Administrative Procedure 413: Infection Control

Legal References

Education Act: Section 283 Chief Executive Officer: Maintain an Effective Organization; Ministry of Education Policy/Program Memorandum 161 Supporting Students with Prevalent Medical Conditions in Schools; Ontario Occupational Health and Safety Act; Health Protection and Promotion Act; Regulation 559/91 Specification of Reportable Diseases

Related References

1. Protection from Infectious Agents

1.1 This administrative procedure is provided to protect staff members from being exposed to infectious agents in the workplace. The principle used is called Routine
Practices and Additional Precautions, which assume that blood and all other body fluids, inclusive of urine, feces and saliva are potentially infectious.

1.2 An individual may be exposed to infectious agents through droplet or airborne spread, puncture into skin from contaminated glass or other sharp object; touching a contaminated object with breaks in the skin such as cuts, scrapes, dermatitis, acne, splashes of contaminated substance into eyes, mouth or nose; contact with
improperly disposed contaminated material; and assisting an injured person without wearing protective equipment.

2. Responsibilities

2.1 The principal/supervisor is required to communicate information about infectious agents to all staff members. An annual review of this procedure in September by
principals or supervisors is expected. Principals/supervisors will in-service new staff members upon arrival at the school at other times. It is strongly recommended that this procedure be posted in higher risk areas of the school (e.g., changing areas).

2.2 The principal/supervisor will ensure that personal protective equipment and alternative products are provided. Protective equipment will include, but not be limited to, safety goggles, vinyl gloves and vinyl aprons.

2.3 The staff member must follow safe work practices outlined in this procedure, participate in training and periodic reviews of this procedure and wear personal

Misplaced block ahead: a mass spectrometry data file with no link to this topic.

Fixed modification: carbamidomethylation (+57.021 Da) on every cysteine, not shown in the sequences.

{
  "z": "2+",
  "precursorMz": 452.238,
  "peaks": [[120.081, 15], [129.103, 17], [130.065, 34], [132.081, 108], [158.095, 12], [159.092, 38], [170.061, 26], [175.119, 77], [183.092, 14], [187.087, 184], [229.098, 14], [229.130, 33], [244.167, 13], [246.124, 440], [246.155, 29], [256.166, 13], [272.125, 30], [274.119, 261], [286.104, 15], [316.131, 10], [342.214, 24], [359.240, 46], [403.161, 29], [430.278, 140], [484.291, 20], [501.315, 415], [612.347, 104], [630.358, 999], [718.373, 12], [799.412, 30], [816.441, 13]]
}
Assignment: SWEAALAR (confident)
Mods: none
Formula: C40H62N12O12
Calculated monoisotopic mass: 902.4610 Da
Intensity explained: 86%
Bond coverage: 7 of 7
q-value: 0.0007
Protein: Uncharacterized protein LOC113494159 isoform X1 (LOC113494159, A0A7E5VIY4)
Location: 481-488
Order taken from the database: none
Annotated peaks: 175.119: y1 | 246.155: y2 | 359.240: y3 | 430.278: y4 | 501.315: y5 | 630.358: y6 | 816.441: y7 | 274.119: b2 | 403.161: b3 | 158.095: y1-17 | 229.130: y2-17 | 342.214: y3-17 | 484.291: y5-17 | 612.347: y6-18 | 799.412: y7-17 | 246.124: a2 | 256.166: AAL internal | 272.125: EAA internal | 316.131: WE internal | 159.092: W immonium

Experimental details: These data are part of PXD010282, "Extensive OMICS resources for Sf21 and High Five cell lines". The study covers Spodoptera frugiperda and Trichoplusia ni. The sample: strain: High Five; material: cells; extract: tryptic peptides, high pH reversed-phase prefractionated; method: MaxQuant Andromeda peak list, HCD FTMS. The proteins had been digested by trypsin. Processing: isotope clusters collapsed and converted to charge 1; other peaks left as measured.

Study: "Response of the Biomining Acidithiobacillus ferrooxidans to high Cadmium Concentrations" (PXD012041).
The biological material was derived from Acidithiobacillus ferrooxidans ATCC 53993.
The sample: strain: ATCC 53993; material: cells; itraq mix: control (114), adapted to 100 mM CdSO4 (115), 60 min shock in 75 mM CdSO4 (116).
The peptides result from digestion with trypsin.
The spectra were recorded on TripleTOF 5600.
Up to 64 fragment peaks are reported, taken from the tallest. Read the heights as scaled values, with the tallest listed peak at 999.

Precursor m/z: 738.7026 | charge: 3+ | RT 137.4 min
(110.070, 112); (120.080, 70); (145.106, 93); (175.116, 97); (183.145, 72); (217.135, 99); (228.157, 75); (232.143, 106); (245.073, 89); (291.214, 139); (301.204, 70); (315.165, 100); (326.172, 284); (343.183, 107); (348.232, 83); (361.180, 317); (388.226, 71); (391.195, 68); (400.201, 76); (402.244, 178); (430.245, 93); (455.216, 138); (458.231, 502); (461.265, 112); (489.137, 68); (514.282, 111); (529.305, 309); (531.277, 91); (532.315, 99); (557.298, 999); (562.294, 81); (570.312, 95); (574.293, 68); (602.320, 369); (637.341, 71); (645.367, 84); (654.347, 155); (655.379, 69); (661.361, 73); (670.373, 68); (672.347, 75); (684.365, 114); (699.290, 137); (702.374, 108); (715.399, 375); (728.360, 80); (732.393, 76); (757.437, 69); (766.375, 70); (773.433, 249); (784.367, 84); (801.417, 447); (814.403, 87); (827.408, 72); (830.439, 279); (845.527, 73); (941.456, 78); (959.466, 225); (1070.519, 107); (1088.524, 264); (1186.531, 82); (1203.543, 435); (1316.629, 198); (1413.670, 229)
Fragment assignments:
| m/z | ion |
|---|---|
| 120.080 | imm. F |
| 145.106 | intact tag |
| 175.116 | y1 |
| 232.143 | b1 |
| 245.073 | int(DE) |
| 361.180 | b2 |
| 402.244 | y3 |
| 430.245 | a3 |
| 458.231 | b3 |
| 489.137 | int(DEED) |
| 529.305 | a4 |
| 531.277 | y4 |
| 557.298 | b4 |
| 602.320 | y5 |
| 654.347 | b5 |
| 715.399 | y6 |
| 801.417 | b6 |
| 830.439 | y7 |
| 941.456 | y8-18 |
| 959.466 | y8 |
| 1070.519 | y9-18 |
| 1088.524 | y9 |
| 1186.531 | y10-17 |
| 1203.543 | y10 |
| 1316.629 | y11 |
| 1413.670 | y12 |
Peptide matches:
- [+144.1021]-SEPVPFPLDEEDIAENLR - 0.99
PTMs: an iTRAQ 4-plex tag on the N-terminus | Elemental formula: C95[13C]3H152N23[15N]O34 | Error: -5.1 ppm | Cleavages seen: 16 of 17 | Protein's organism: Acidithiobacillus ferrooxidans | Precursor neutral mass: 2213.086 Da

protective equipment required by this procedure.

2.4 The environmental health and safety officer is responsible for reviewing and updating this procedure, as necessary.

3. Routine Practices Procedure

3.1 Blood and all body fluids, inclusive of urine, feces and saliva shall always be handled as if they could be infectious and every person shall be handled in a way that minimizes the exposure of staff members to blood and body fluids.

3.2 Disposable waterproof gloves (vinyl) shall be worn when in contact with blood, blood products, vomit, diarrhea, saliva, open wounds or sores and items soiled with blood or other body fluids.

3.3 The following procedures are important safety measures:

3.3.1 Wash hands with soap and running water prior to wearing gloves and after removing gloves. Inspect gloves prior to use and use new gloves for each
new individual.

3.3.2 If splashing of blood or body fluids into eyes, mouth or onto broken skin and rashes is a concern, wear goggles, safety glasses with side shields or a face
shield to prevent exposure. Cover any breaks in your skin with protective clothing and/or waterproof covering before coming into contact with the individual.

3.3.3 DO NOT touch your mouth, nose or eyes or skin breaks or abrasions while handling blood or body fluids.

3.3.4 Spills of contaminated or potentially contaminated material shall be immediately cleaned up with detergent and water, using disposable gloves. Cleaning should be immediately followed by disinfection.

3.3.5 Disinfect all contaminated or potentially contaminated surfaces, such as floors, walls, etc. with board and Health Unit recognized products.

3.3.6 Place materials soiled with blood or body fluids in leak-proof waste bags/containers. Use a broom and dustpan to clean up broken glass.

3.3.7 Change linen and clothing, which have been soiled with blood or body fluids. These items may be washed with the regular laundry. Wash and then
disinfect vinyl aprons.

3.3.8 Remove one glove by pulling it over the hand using the other gloved hand, being careful not to touch bare skin. While holding the removed glove in the
gloved hand, slip two fingers of the ungloved hand under the cuff of the second glove, being careful not to touch the outer surface of the glove. Peel the glove off and around the first glove. Discard both gloves, being careful not to touch the outside surfaces of the gloves.

3.3.9 Wash hands after removing gloves. Use plain soap and vigorously rub together all surfaces of lathered hands for at least 10 seconds. Rinse under a
stream of water. Dry hands thoroughly. Use paper towel to turn off taps (avoid the use of abrasive soaps and brushes). Hand lotion can be used to prevent drying of the skin.